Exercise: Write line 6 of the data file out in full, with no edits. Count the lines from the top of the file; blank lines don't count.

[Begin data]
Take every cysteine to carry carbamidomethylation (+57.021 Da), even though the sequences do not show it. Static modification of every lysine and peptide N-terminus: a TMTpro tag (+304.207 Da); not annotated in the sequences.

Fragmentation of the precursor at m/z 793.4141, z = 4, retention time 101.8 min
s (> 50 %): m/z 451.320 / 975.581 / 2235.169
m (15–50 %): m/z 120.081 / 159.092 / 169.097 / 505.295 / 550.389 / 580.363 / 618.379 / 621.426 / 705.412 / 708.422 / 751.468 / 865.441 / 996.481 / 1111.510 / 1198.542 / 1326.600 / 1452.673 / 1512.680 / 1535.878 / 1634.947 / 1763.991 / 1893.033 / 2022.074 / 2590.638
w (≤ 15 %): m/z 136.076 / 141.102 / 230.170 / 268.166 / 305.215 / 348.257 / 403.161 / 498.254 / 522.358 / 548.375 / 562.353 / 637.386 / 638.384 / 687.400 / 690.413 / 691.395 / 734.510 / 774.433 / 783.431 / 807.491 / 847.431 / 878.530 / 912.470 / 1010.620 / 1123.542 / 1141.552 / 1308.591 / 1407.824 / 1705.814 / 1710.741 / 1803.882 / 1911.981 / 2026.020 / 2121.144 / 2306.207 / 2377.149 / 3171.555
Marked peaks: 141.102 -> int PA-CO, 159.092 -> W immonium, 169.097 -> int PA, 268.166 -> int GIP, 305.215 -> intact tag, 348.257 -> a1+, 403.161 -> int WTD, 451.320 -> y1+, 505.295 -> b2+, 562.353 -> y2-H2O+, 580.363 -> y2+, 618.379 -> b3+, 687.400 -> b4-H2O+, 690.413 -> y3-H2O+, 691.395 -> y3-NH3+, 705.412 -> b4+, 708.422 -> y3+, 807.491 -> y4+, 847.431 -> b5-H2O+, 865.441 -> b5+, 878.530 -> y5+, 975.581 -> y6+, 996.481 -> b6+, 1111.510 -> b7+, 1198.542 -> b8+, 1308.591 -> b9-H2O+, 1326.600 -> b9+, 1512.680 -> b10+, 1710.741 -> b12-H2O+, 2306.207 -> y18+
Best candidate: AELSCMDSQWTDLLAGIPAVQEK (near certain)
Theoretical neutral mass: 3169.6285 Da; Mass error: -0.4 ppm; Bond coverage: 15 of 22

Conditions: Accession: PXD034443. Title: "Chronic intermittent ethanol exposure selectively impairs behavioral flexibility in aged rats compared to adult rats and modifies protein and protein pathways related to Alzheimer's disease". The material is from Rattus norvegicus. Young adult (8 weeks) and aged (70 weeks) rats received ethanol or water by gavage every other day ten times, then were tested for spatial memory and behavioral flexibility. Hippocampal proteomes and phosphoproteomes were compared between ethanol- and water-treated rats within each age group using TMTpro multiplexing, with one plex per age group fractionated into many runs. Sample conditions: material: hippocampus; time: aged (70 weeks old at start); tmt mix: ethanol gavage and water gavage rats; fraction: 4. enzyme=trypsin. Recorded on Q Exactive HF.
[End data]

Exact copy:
Marked peaks: 141.102 -> int PA-CO, 159.092 -> W immonium, 169.097 -> int PA, 268.166 -> int GIP, 305.215 -> intact tag, 348.257 -> a1+, 403.161 -> int WTD, 451.320 -> y1+, 505.295 -> b2+, 562.353 -> y2-H2O+, 580.363 -> y2+, 618.379 -> b3+, 687.400 -> b4-H2O+, 690.413 -> y3-H2O+, 691.395 -> y3-NH3+, 705.412 -> b4+, 708.422 -> y3+, 807.491 -> y4+, 847.431 -> b5-H2O+, 865.441 -> b5+, 878.530 -> y5+, 975.581 -> y6+, 996.481 -> b6+, 1111.510 -> b7+, 1198.542 -> b8+, 1308.591 -> b9-H2O+, 1326.600 -> b9+, 1512.680 -> b10+, 1710.741 -> b12-H2O+, 2306.207 -> y18+